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These are the best parts of New York magazine's Antonin Scalia interview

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In addition to this bit pointed out by Meredith, we went ahead and pulled a few more highlights from Supreme Court Justice Antonin Scalia's Q&A with New York magazine.

On what Scalia, 77, would change about in the Constitution: "The one provision that I would amend is the amendment provision. And that was not originally a flaw. But the country has changed so much. With the divergence in size between California and Rhode Island—I figured it out once, I think if you picked the smallest number necessary for a majority in the least populous states, something like less than 2 percent of the population can prevent a constitutional amendment. But other than that, some things have not worked out the way the framers anticipated. But that’s been the fault of the courts, not the fault of the draftsmen."

Why he doesn't go to the State of the Union addresses anymore: "It's childish. ... [I]t is a childish spectacle. And we are trucked in just to give some dignity to the occasion. I mean, there are all these punch lines, and one side jumps up—­Hooray! And they all cheer, and then another punch line, and the others stand up, Hooray! It is juvenile! And we have to sit there like bumps on a log. We can clap if somebody says, 'The United States is the greatest country in the world.' Yay! But anything else, we have to look to the chief justice. Gee, is the chief gonna clap? It didn’t used to be that bad."

Scalia blames Ronald Reagan for the now-"childish" SOTU addresses... "The Gipper may have been the one who started it. He’s the one who brought in people he would recognize in the audience, and things of that sort—made it a television spectacle. And once it becomes a television spectacle, it’s nothing serious. Of course, the press has the whole thing, and they’re up in the gallery—you can hear them turning pages as the president is speaking. Why doesn’t he just print it out and send it over?"

He uses the internet but doesn't understand Facebook: "I’m nervous about our civic culture. I’m not sure the Internet is largely the cause of it. It’s certainly the cause of careless writing. People who get used to blurbing things on the Internet are never going to be good writers. And some things I don’t understand about it. For example, I don’t know why anyone would like to be “friended” on the network. I mean, what kind of a narcissistic society is it that ­people want to put out there, This is my life, and this is what I did yesterday? I mean … good grief. Doesn’t that strike you as strange? I think it’s strange."

He's disappointed in movies and TV: "One of the things that upsets me about modern society is the coarseness of manners. You can’t go to a movie—or watch a television show for that matter—without hearing the constant use of the F-word—including, you know, ladies using it. People that I know don’t talk like that! But if you portray it a lot, the society’s going to become that way. It’s very sad. And you can’t have a movie or a television show without a nude sex scene, very often having no relation to the plot. I don’t mind it when it is essential to the plot, as it sometimes is. But, my goodness! The society that watches that becomes a coarse society."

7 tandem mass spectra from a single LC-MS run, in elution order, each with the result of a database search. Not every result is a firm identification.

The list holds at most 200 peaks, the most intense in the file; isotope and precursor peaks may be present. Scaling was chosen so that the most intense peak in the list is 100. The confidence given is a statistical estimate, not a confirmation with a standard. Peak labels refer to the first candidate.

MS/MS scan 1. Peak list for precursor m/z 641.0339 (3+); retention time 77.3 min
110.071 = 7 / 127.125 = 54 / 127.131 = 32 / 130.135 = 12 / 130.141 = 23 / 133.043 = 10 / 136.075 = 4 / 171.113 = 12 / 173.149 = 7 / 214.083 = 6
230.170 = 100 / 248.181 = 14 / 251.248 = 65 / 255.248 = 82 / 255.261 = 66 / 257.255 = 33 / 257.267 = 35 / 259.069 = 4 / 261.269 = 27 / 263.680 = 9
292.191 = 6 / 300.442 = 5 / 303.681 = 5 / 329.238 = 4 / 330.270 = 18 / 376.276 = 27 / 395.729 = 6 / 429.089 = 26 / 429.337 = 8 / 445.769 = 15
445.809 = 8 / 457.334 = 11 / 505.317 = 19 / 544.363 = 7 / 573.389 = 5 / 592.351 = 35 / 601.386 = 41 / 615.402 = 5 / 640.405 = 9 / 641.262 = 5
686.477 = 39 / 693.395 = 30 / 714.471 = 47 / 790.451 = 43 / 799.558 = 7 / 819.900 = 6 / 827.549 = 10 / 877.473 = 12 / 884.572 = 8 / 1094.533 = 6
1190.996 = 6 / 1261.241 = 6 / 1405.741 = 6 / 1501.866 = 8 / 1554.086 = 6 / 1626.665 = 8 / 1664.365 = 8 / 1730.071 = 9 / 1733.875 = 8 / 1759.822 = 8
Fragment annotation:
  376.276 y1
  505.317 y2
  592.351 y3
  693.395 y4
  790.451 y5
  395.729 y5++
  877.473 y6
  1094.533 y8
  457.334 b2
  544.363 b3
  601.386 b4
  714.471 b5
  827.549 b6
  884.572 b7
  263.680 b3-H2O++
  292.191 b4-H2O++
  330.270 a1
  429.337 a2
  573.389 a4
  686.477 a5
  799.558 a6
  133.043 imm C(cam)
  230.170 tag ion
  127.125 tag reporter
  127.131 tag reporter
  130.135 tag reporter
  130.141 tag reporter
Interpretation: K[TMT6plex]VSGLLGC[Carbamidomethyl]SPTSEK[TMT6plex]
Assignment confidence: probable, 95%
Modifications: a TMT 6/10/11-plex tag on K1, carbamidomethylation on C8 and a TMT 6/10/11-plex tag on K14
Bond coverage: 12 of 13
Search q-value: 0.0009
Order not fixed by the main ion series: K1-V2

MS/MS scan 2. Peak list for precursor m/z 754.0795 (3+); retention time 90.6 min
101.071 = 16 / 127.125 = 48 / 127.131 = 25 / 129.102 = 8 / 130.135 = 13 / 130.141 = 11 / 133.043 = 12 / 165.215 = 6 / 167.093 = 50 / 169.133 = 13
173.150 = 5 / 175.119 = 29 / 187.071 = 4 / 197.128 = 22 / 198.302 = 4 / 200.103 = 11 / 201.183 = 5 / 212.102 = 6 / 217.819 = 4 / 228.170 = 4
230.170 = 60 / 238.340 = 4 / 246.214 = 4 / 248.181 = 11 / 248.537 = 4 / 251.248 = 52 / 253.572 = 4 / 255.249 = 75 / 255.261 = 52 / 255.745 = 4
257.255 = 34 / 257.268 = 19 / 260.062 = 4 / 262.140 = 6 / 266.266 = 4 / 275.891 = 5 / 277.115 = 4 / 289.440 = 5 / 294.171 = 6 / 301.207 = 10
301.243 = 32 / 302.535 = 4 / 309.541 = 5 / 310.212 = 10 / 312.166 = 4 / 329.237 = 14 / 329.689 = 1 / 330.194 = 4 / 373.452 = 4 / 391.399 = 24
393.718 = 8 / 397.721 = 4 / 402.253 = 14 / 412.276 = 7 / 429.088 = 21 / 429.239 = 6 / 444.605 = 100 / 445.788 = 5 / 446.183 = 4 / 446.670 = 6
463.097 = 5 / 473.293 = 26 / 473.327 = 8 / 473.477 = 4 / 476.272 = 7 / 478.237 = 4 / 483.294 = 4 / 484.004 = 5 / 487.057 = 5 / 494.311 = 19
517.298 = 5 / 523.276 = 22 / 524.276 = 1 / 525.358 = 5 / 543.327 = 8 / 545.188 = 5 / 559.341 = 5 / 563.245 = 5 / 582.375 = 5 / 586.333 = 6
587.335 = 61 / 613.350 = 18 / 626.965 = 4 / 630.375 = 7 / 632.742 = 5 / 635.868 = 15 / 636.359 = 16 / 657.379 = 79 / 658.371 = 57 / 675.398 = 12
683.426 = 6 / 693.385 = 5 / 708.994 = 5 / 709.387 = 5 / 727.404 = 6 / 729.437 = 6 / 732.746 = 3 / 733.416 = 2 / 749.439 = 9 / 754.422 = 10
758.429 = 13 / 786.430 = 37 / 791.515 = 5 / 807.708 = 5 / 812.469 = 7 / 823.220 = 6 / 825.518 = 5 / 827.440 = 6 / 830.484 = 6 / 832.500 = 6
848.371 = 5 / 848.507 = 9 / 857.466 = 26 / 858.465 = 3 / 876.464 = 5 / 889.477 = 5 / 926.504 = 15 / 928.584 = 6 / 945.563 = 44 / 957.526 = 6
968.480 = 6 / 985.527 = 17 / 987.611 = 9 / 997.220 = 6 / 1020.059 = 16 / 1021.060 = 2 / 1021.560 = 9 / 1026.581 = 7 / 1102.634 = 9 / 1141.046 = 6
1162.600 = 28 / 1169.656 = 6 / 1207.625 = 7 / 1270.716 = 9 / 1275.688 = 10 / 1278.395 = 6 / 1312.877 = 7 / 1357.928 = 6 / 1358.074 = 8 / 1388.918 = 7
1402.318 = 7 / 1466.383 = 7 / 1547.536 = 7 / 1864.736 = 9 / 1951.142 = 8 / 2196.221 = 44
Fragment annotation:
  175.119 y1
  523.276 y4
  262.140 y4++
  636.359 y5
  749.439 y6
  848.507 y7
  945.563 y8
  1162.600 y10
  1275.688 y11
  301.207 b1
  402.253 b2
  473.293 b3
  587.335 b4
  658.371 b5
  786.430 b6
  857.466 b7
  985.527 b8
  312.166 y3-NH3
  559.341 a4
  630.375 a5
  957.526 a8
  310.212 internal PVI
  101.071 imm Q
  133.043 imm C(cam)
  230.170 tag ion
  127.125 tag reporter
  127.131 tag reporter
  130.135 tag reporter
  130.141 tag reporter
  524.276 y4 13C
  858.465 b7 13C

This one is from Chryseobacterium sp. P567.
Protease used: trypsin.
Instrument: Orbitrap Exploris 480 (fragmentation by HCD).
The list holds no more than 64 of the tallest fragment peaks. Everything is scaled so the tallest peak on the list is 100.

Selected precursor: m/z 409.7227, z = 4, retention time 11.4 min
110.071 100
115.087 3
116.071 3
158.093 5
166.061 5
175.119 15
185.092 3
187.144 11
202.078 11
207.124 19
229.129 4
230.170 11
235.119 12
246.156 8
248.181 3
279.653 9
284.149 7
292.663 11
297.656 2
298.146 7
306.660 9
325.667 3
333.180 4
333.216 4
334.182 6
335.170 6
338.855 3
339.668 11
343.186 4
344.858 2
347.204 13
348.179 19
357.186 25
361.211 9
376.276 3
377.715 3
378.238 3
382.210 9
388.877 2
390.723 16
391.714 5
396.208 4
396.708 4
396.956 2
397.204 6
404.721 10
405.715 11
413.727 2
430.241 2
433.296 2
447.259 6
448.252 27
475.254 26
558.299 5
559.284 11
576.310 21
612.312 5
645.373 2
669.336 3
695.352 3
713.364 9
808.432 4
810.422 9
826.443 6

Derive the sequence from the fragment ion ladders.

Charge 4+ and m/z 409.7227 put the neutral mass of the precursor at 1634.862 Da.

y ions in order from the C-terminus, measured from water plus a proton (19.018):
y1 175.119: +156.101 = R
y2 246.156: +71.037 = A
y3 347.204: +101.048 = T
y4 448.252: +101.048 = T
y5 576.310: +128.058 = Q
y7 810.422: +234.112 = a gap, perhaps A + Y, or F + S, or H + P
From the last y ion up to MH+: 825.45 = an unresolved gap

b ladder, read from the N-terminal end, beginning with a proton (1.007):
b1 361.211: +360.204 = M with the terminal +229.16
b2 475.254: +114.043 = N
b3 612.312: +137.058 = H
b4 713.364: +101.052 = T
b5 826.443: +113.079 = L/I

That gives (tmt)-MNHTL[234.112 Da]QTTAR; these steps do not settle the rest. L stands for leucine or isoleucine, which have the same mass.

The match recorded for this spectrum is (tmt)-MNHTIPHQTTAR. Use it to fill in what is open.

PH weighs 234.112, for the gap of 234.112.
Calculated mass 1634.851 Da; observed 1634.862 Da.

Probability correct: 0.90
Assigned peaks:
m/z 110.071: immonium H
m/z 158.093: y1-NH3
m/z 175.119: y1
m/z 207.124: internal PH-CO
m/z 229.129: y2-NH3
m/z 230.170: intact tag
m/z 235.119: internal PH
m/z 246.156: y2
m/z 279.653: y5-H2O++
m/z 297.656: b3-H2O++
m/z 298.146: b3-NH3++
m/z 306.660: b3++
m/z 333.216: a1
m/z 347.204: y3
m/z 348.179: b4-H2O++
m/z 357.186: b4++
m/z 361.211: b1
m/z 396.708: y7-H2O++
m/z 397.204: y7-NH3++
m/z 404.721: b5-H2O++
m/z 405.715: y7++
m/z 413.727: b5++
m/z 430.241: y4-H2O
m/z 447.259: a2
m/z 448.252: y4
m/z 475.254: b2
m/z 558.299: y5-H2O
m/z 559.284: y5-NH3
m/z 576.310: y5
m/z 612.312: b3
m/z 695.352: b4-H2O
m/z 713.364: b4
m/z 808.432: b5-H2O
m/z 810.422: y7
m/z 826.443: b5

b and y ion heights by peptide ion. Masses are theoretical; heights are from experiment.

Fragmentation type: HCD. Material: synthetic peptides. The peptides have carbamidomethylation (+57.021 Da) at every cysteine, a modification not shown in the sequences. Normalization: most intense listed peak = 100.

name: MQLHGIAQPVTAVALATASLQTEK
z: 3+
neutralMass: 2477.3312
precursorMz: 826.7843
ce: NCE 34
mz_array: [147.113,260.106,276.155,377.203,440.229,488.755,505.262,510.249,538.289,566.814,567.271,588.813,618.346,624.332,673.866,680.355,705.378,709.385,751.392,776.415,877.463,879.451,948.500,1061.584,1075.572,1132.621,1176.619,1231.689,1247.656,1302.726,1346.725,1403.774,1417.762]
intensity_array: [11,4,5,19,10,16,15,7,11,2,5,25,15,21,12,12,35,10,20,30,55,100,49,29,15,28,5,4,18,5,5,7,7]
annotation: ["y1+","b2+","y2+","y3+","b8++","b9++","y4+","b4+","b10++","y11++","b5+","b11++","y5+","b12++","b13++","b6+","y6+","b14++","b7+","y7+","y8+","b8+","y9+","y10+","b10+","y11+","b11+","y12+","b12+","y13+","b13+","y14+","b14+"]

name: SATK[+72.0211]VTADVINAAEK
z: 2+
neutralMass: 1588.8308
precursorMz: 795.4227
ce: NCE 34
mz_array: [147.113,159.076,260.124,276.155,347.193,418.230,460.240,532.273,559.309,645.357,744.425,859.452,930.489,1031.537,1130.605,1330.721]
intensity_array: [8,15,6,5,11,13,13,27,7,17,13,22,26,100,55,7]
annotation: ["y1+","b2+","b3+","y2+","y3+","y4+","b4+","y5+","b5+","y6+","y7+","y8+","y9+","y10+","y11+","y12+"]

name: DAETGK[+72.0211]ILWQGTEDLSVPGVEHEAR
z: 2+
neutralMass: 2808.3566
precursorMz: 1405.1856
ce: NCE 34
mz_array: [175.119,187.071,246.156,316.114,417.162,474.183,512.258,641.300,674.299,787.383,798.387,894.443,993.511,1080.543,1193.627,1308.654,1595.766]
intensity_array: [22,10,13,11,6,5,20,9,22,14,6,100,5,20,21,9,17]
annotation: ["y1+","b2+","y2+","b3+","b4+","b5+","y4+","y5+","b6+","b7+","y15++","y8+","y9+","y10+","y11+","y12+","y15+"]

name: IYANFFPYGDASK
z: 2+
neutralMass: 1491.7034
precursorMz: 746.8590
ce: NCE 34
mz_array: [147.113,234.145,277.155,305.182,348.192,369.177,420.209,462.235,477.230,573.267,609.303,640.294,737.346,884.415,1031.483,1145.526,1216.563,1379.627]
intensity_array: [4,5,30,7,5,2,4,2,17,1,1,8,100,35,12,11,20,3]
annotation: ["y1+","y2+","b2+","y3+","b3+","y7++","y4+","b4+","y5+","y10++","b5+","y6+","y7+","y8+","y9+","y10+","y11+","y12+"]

Scalia, a Catholic, likes Pope Francis: "He’s the Vicar of Christ. He’s the chief. I don’t run down the pope."

He thinks he probably has gay friends:  "I have friends that I know, or very much suspect, are homosexual. Everybody does. (He later added that none of them have ever outright told him they're gay.)

He doesn't care about his legacy: "I don’t know either. And, frankly, I don’t care. Maybe the world is spinning toward a wider acceptance of homosexual rights, and here’s Scalia, standing athwart it. At least standing athwart it as a constitutional entitlement. But I have never been custodian of my legacy. When I’m dead and gone, I’ll either be sublimely happy or terribly unhappy.

Scalia thinks Satan is sneaky: "You know, it is curious. In the Gospels, the Devil is doing all sorts of things. He’s making pigs run off cliffs, he’s possessing people and whatnot. And that doesn’t happen very much anymore. ... It’s because he’s smart. What he’s doing now is getting people not to believe in him or in God. He’s much more successful that way."

He watched one episode of "Duck Dynasty": "I watched one episode of—what is it? Duck Dynasty? I don’t watch it regularly, but I’m a hunter. I use duck calls. … So many people said 'Oh, it’s a great show' that I thought I’d better look at it.

Scalia is sad about the atmosphere in Washington: "It’s a nasty time. It’s a nasty time. When I was first in Washington, and even in my early years on this Court, I used to go to a lot of dinner parties at which there were people from both sides. Democrats, Republicans. [Former Washington Post publisher] Katharine Graham used to have dinner parties that really were quite representative of Washington. It doesn’t happen anymore."

He doesn't know when he'll step down fromt he bench: "One will be that I won’t enjoy it as much as I do. I think that’s the beginning of the end. I was worried lately about the fact that the job seems easier. That I really don’t have to put in the excessively long hours that I used to. I still work hard. But it does seem easier than it used to. And that worried me. You know: Maybe I’m getting lazy. You know, I’m not doing it as thoroughly, or whatever. But after due reflection, I’ve decided the reason it’s getting easier is because so many of the cases that come before us present the issue of whether we should extend one of the opinions from the previous 27 years that I’ve been here, which I dissented from in the first place!"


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